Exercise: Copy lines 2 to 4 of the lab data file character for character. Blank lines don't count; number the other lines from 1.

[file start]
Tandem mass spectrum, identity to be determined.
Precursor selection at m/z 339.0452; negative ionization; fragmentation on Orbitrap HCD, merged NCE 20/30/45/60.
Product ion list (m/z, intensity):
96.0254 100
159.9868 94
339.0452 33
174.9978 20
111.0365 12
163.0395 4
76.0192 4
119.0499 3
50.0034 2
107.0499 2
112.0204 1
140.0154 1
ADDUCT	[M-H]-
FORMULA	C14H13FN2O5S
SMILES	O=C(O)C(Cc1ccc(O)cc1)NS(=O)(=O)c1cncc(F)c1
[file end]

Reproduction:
Precursor selection at m/z 339.0452; negative ionization; fragmentation on Orbitrap HCD, merged NCE 20/30/45/60.
Product ion list (m/z, intensity):
96.0254 100